The Story of Taruun
As told by:
Grand Historian of the Jharin
This is the tale of Taruun, the first Vah Shir scout.
Taruun was discovered as a small child. He was found wandering the Old World continent of Odus alone. His face was scarred and his fur was burned in patches. It was apparent that he had been without food for some time. The orphan was very near death when Kerran hunters found him and brought him back to their village.
The Shir tribe adopted the child and nursed him back to health. The tribe searched for some trace of his family, but did not succeed in finding them. The young cub was either unable or unwilling to speak which made the hunt for his origins that much more difficult. After several years of searching all efforts to find his family were officially ended and the boy was adopted into the tribe. That is when they gave him the name Taruun. As Taruun grew it became clear that he would never grow to be like the other Kerrans. It was obvious to those who knew him that whatever trauma he suffered had scarred him deeply. He never spoke, nor even growled for that matter. He kept to himself mostly, sometimes wandering off on his own for days.
Taruun demonstrated abilities that no Kerran had possessed. All Kerrans could move quietly while they hunted, but Taruun was different.
He moved silently, undetectable by even his fellow Kerrans. Added to this was an amazing ability to instantly blend into any background. He did so without the normal visual effects that a shaman displays while casting a spell of invisibility. Taruun could disappear at will.
The boy never spoke, but he proved his value to the tribe during those first years. He often returned from his solo treks into the wilderness with more food than the elder more experience hunters in his tribe.
Some days he would return with more food than an entire gathering of hunters. The tribal elders watched this and grew curious.
One morning the tribal elders asked the youth if they could send hunters with him on one of his treks. He simply nodded and motion for the elder hunters to follow.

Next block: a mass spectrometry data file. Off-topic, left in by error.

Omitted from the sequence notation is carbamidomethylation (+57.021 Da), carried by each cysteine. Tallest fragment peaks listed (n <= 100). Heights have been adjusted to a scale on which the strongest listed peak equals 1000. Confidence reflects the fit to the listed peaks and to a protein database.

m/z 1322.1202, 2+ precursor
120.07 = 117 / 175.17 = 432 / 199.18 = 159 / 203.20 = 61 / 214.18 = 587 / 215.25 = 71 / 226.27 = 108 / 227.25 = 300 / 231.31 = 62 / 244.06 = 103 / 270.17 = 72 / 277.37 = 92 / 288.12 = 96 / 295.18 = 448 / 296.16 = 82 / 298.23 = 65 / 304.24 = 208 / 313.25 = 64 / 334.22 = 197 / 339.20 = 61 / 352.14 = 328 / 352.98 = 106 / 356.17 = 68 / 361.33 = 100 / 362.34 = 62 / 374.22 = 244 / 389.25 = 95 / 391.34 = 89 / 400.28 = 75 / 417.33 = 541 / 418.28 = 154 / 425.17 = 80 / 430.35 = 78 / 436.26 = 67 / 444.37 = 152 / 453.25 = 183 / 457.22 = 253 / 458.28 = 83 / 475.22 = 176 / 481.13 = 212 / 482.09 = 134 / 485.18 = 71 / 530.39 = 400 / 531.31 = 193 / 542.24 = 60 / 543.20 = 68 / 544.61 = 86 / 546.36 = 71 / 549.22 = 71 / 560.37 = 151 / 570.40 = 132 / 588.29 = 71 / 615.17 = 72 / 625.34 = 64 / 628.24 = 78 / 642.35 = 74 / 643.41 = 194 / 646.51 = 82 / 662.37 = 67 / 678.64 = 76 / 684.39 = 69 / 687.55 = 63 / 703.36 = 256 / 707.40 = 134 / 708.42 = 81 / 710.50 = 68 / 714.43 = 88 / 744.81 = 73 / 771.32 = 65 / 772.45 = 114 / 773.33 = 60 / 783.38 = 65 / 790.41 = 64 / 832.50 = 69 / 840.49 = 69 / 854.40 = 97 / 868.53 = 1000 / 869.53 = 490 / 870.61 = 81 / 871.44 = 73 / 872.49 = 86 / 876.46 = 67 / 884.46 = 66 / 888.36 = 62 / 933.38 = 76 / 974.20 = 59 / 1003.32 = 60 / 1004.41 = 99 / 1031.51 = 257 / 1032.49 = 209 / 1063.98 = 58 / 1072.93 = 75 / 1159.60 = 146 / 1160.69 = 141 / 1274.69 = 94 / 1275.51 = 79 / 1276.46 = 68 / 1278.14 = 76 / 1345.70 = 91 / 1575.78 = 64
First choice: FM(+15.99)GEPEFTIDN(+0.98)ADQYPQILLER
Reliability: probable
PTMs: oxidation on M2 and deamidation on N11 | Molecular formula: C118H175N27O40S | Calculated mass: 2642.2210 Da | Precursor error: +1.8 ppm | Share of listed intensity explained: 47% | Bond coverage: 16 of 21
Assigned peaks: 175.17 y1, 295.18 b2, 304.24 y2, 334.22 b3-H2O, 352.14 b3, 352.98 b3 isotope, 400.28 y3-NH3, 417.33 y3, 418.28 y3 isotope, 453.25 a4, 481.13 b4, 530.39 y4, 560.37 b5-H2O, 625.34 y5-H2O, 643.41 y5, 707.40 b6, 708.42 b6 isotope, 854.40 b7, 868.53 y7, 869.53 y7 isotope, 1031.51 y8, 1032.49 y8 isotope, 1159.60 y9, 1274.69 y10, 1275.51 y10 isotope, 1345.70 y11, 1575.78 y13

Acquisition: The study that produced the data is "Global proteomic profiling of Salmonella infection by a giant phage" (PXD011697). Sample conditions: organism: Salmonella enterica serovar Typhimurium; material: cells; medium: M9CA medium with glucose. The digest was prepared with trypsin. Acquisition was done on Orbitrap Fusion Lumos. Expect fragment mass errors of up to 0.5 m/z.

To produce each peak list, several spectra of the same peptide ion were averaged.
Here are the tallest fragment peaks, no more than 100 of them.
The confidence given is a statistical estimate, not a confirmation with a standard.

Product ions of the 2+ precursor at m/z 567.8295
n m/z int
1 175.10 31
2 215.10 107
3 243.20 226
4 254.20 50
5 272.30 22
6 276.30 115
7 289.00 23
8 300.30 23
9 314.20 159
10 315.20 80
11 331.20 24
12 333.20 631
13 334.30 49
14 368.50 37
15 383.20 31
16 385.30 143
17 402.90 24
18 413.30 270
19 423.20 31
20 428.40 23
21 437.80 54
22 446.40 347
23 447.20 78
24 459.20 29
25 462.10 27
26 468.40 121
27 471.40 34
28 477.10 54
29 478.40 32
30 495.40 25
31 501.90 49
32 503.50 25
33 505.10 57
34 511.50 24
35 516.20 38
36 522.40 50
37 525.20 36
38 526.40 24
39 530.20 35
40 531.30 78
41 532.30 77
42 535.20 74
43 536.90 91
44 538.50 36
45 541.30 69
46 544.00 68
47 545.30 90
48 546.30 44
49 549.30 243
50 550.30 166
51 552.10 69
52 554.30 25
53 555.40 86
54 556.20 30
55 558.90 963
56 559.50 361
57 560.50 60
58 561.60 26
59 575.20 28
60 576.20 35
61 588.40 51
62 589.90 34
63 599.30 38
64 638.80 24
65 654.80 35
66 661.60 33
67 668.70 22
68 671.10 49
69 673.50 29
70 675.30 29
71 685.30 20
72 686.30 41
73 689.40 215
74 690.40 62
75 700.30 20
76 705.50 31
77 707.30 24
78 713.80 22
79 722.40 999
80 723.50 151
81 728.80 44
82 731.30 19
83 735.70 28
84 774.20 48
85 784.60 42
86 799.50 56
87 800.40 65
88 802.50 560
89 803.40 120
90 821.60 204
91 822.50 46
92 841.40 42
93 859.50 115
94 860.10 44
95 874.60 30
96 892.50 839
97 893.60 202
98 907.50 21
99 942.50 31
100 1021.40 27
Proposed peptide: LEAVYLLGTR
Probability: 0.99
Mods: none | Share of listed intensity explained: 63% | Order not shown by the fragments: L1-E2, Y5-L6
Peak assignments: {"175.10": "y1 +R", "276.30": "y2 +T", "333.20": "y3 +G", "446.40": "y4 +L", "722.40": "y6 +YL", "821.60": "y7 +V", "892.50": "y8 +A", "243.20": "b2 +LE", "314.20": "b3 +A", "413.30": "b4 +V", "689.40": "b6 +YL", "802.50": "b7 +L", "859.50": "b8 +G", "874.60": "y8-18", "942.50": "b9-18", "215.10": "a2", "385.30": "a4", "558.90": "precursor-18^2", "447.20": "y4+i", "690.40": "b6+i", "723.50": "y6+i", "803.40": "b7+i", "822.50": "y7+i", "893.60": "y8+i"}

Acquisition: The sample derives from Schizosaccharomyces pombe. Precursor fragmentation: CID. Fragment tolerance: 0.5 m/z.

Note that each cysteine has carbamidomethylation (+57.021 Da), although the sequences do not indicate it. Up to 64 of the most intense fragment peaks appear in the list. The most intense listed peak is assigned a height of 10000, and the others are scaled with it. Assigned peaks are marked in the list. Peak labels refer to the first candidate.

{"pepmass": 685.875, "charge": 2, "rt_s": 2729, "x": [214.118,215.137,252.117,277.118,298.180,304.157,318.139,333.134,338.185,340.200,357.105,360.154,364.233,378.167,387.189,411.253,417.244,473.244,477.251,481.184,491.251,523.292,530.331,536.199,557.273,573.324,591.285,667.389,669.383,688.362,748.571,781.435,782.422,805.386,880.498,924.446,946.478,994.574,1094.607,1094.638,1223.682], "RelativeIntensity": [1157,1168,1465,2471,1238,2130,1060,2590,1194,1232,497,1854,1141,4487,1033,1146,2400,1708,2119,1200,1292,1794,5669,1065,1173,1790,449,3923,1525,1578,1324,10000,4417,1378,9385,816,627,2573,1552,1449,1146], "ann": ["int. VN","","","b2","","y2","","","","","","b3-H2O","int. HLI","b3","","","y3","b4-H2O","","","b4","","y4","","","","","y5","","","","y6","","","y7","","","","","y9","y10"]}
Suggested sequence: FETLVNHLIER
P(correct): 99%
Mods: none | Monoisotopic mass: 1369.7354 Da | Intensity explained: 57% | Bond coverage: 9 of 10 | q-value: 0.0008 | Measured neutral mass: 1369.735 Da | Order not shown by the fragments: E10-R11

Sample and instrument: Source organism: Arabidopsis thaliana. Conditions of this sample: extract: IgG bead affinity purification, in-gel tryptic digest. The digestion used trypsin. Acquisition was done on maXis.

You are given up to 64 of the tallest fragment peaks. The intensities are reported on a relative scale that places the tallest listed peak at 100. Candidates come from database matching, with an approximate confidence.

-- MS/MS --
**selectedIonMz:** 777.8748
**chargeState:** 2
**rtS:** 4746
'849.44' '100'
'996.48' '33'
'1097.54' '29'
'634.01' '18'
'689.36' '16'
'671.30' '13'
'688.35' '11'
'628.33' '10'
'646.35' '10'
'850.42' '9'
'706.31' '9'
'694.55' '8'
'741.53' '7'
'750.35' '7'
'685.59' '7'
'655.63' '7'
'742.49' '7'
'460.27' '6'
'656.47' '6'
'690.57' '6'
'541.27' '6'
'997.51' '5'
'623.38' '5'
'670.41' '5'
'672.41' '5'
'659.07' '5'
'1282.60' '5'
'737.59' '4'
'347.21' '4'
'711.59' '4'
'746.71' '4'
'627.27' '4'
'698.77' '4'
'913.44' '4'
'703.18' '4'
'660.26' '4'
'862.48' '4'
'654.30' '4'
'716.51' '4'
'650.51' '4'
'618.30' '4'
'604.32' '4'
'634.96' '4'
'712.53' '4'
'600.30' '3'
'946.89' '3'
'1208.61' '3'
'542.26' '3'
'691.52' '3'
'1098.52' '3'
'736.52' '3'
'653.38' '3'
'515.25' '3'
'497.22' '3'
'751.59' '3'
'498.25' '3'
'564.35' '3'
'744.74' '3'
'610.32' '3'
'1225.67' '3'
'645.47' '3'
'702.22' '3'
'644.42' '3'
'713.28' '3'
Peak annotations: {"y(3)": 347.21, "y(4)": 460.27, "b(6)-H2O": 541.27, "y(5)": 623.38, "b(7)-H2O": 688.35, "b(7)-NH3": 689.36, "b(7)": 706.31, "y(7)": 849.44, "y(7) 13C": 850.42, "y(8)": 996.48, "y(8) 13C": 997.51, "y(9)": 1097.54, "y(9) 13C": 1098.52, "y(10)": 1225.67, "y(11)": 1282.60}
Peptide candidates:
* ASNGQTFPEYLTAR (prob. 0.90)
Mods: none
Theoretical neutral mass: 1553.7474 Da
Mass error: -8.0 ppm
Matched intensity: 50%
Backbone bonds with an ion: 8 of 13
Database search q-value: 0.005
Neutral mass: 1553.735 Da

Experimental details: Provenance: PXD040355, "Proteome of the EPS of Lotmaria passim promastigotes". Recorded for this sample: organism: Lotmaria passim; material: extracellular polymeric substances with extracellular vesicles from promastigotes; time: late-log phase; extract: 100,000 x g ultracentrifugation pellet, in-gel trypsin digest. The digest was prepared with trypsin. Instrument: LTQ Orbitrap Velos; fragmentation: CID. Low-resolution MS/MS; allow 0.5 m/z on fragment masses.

The hunters had learned to respect young Taruun prior to that day and followed the youth with open minds. It is fortunate for all of us that they did so. The skills that they learned in that expedition and all of the ones that followed it are still used today.
Taruun continued to take hunters with him for several years after that first trip.
The hunters that he taught passed their knowledge to the hunters that followed behind them.
Seasons passed and the tribe flourished and grew under the tutelage of the silent youth. This continued until the day that he left the tribe.
No one can remember when or why the youth left. Some speculate that he was a spirit. Other had said that he never existed. I prefer to think that he was a fleeting part of the shadows, destined to move with the sun.
Our people all learn the story of Taruun at an early age. The boy never spoke the name himself, but his actions and skill spoke like no words could. Our elders say that the story of Taruun is a lesson in humility. He helped our tribe without the use of words and with no desire for gratitude. That is why we have named our scouts after the youth. They are the epitome of what he represented to our people.
That is the story of Taruun, the child that taught a tribe to survive.